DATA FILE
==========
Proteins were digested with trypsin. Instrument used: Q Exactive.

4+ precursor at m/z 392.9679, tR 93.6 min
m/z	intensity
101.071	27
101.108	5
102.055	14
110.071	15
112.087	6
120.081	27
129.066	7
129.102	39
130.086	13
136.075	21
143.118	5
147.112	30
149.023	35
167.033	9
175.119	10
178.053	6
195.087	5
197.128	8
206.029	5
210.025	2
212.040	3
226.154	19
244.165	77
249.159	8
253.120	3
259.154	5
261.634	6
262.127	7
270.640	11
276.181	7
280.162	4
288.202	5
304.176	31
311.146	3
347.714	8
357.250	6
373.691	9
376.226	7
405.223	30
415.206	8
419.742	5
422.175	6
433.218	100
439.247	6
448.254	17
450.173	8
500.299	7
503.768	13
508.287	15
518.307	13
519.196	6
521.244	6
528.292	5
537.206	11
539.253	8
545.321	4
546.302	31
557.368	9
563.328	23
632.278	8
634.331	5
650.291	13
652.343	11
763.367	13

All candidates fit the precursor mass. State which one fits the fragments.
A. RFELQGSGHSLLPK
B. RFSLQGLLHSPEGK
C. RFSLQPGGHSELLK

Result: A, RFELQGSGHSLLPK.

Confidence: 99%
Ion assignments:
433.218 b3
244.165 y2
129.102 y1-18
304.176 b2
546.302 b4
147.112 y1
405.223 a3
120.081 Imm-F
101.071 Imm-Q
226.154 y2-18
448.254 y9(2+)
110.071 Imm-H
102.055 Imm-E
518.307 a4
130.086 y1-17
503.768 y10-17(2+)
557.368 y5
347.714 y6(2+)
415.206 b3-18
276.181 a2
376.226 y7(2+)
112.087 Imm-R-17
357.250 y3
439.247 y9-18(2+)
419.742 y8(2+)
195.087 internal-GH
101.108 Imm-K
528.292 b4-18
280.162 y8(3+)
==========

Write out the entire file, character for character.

Proteins were digested with trypsin. Instrument used: Q Exactive.

4+ precursor at m/z 392.9679, tR 93.6 min
m/z	intensity
101.071	27
101.108	5
102.055	14
110.071	15
112.087	6
120.081	27
129.066	7
129.102	39
130.086	13
136.075	21
143.118	5
147.112	30
149.023	35
167.033	9
175.119	10
178.053	6
195.087	5
197.128	8
206.029	5
210.025	2
212.040	3
226.154	19
244.165	77
249.159	8
253.120	3
259.154	5
261.634	6
262.127	7
270.640	11
276.181	7
280.162	4
288.202	5
304.176	31
311.146	3
347.714	8
357.250	6
373.691	9
376.226	7
405.223	30
415.206	8
419.742	5
422.175	6
433.218	100
439.247	6
448.254	17
450.173	8
500.299	7
503.768	13
508.287	15
518.307	13
519.196	6
521.244	6
528.292	5
537.206	11
539.253	8
545.321	4
546.302	31
557.368	9
563.328	23
632.278	8
634.331	5
650.291	13
652.343	11
763.367	13

All candidates fit the precursor mass. State which one fits the fragments.
A. RFELQGSGHSLLPK
B. RFSLQGLLHSPEGK
C. RFSLQPGGHSELLK

Result: A, RFELQGSGHSLLPK.

Confidence: 99%
Ion assignments:
433.218 b3
244.165 y2
129.102 y1-18
304.176 b2
546.302 b4
147.112 y1
405.223 a3
120.081 Imm-F
101.071 Imm-Q
226.154 y2-18
448.254 y9(2+)
110.071 Imm-H
102.055 Imm-E
518.307 a4
130.086 y1-17
503.768 y10-17(2+)
557.368 y5
347.714 y6(2+)
415.206 b3-18
276.181 a2
376.226 y7(2+)
112.087 Imm-R-17
357.250 y3
439.247 y9-18(2+)
419.742 y8(2+)
195.087 internal-GH
101.108 Imm-K
528.292 b4-18
280.162 y8(3+)